Fully armed soldiers can also enter and shoot inside a building based on an anonymous call, without a judicial order, Madrazo said. Only 2% of those shootouts result from genuine illegal activity, he said.

Further, Pérez-Correa emphasized, the vast majority of arrests target minor players.

“The war on drugs ... persecutes and incarcerates people who have no prior convictions and who are transporting small amounts of drugs, and, [after their arrests, they] are quickly replaced by other people,” she said.

Madrazo pointed out that when forces do in fact kill or capture a cartel kingpin, there is an uptick in violence as a result of the fragmentation of groups. He also addressed the constitutional costs of the war on drugs for Mexico’s legal system. The war on drugs, he argued, is eroding the legitimacy of Mexico’s Constitution by relying on flagrantly unconstitutional practices. One law that Madrazo considers unconstitutional is the arraigo, a mechanism which allows the government to detain individuals for up to 80 days without formal charges and without the right to legal representation. The Supreme Court of Justice of the Nation ruled the use of arraigo in the Criminal Code of the state of Chihuahua as unconstitutional, he said. Yet, despite the ruling, the practice continues.

“Our constitution has always been explicit ... in times of peace, the military will limit itself,” he explained.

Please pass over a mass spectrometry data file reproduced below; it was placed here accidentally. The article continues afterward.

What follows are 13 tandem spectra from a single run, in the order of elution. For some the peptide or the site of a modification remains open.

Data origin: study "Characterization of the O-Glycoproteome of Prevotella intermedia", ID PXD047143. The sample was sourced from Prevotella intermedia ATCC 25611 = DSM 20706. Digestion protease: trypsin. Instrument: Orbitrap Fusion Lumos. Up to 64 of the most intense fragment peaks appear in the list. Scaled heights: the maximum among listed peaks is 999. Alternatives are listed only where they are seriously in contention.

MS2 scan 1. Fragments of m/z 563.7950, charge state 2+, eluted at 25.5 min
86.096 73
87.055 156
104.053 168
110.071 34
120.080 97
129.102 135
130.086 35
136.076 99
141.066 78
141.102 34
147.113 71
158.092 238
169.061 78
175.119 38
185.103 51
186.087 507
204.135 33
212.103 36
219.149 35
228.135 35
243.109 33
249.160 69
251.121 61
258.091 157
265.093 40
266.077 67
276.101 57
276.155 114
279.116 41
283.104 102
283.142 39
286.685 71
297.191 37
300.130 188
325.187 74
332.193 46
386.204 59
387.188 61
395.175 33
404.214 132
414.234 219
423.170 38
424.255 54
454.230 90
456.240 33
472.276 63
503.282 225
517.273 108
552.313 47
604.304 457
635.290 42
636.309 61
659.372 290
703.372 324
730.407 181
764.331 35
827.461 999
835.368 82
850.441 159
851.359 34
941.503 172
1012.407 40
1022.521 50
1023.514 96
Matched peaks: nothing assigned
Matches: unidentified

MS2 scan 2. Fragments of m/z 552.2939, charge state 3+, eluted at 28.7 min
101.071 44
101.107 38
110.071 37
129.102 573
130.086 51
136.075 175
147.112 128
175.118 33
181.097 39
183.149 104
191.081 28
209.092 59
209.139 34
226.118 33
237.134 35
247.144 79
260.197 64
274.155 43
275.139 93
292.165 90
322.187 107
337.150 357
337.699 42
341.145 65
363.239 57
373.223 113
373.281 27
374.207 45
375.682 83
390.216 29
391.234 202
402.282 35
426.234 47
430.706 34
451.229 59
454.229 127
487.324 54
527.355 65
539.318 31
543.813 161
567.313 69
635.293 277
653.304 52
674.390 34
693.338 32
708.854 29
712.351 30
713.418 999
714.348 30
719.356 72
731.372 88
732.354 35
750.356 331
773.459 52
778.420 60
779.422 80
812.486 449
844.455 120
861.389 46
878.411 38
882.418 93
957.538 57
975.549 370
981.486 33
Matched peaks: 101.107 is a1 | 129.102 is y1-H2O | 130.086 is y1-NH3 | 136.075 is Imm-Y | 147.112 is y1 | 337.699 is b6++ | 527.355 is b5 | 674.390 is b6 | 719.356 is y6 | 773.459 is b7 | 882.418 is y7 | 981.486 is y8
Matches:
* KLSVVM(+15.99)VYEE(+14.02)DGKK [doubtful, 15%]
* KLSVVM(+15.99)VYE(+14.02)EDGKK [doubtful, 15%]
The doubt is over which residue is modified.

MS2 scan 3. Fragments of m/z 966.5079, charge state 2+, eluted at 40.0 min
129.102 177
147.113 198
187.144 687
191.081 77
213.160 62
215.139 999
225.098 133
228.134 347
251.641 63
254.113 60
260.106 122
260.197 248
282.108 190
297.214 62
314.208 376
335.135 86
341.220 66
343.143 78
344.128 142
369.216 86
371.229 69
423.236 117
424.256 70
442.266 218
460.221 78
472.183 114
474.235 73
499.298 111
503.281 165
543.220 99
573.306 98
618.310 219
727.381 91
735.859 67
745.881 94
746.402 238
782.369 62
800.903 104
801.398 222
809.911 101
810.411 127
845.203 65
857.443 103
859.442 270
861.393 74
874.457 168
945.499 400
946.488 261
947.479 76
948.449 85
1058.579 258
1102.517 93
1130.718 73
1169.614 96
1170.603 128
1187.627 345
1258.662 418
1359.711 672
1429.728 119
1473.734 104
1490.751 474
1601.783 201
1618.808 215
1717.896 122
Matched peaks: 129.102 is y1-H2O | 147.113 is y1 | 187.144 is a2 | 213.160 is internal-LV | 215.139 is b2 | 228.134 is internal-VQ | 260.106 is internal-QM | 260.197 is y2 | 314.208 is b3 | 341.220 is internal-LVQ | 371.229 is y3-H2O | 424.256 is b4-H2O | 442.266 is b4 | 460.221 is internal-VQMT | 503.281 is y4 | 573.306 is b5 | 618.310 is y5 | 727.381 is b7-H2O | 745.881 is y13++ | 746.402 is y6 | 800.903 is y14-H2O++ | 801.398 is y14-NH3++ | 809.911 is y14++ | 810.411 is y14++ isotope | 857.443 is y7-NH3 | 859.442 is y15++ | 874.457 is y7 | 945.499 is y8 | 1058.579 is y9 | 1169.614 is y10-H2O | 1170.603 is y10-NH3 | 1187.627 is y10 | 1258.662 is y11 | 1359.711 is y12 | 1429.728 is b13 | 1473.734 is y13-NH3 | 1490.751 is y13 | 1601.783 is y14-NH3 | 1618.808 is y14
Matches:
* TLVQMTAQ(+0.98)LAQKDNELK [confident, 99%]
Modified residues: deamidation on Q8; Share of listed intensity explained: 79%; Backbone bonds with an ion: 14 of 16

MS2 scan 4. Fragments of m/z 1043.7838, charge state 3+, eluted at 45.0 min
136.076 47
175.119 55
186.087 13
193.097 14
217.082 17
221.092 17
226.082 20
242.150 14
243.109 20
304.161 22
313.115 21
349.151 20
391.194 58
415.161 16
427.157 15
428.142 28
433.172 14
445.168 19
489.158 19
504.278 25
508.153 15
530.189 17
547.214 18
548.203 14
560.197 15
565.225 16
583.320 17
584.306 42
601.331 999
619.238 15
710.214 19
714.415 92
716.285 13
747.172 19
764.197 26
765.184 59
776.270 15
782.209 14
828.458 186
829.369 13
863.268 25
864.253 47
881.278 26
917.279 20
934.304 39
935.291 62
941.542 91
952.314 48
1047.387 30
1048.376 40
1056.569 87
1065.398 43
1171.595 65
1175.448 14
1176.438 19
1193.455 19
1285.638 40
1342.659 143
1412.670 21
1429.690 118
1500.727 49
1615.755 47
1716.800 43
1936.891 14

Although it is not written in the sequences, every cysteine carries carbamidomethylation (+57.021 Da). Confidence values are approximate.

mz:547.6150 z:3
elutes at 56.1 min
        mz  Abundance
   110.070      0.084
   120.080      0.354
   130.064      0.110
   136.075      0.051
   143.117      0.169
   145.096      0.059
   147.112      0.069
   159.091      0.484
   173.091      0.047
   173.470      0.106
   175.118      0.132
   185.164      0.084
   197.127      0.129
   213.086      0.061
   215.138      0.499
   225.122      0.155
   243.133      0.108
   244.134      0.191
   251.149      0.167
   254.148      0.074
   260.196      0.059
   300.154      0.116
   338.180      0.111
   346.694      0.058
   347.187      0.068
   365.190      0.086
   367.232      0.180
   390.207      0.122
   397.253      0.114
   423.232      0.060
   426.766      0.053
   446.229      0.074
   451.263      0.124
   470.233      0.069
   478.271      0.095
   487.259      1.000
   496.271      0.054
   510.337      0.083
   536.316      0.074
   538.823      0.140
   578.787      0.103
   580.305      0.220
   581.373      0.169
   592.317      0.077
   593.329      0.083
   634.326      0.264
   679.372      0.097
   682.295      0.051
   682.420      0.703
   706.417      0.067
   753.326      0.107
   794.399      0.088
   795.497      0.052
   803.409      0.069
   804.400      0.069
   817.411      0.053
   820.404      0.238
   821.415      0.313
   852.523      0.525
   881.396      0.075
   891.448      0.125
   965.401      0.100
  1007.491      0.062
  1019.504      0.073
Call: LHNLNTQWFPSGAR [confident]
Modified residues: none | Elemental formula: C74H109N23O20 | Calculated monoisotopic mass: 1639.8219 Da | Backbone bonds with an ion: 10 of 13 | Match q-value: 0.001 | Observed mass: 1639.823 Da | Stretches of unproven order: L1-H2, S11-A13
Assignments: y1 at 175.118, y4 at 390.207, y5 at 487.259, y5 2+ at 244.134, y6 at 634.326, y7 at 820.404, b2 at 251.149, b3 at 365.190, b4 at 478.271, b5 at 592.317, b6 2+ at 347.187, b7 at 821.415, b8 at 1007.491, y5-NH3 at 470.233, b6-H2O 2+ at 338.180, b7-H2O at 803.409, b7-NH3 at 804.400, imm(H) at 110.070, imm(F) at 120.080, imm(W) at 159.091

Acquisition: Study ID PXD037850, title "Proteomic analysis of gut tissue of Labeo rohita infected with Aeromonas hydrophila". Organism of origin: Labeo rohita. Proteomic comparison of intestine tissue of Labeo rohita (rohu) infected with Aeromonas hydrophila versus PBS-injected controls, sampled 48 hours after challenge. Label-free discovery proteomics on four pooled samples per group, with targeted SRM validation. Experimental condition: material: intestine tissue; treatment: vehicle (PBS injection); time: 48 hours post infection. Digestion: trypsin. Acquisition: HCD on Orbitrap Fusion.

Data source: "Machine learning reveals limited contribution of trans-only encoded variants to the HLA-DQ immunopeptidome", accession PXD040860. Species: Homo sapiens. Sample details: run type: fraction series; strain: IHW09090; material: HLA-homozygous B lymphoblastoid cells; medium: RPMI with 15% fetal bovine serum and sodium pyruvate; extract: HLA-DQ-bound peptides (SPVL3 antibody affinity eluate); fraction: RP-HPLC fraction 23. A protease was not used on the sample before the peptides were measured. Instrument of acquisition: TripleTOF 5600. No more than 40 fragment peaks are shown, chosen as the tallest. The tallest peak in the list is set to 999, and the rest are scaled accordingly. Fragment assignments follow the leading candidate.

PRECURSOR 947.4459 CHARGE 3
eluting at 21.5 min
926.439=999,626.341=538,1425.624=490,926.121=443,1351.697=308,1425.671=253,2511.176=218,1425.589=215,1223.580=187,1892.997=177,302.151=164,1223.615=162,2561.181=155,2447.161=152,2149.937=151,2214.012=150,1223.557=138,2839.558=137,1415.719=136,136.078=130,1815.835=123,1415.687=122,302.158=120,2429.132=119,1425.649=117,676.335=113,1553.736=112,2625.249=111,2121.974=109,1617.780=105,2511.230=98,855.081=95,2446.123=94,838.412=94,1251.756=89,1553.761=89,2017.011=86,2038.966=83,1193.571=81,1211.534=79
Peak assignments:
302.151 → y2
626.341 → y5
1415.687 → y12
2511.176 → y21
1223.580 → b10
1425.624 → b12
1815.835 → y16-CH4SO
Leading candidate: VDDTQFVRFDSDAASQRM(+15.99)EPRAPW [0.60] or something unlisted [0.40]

Therefore, the use of the military for everyday policing in the streets, he argued, is unconstitutional. Since 2006, he said, the military has been conducting police work with “no constitutional foundation.” In its defense, according to Madrazo, the government cited an opinion summary from the Supreme Court of Justice of the Nation, which stated that it is constitutional for the military to do “auxiliary work.” However, Madrazo pointed out, the military is actually “leading the operations.”

“The opinion said they could be auxiliary as long as they are subordinate,” Madrazo said. “The constitutional costs creep in ... this is a very convenient interpretation at a very high level. There is no venue to challenge that legal interpretation of the president.”

A third constitutional cost Madrazo cited was AMLO’s militarizing of the National Guard against the Mexican Congress’s will.

“This administration comes in and there’s such a bad public opinion of the military,” he said.

Nonetheless, AMLO “proposed to make the National Guard a branch of the military in charge of public security.”

When Congress rejected his proposal, AMLO instead made it a “civilian body” whose budget is controlled by the Ministry of Defense. That budget structure made the National Guard part of the army in all but name, Madrazo explained, and it was quickly militarized.

“For three years, the president has been openly violating the constitution,” he said. “Now, he wants an amendment to accept that [the National Guard] is part of the military.”

Madrazo concluded that, in a poltically hegenmous system, Constitutional checks and balances are just a formality, easily overridden. 

“The war on drugs has fed into this crisis and has created this erosion of the constitutional system ... that has now made the perfect storm for an authoritarian establishment,” he said.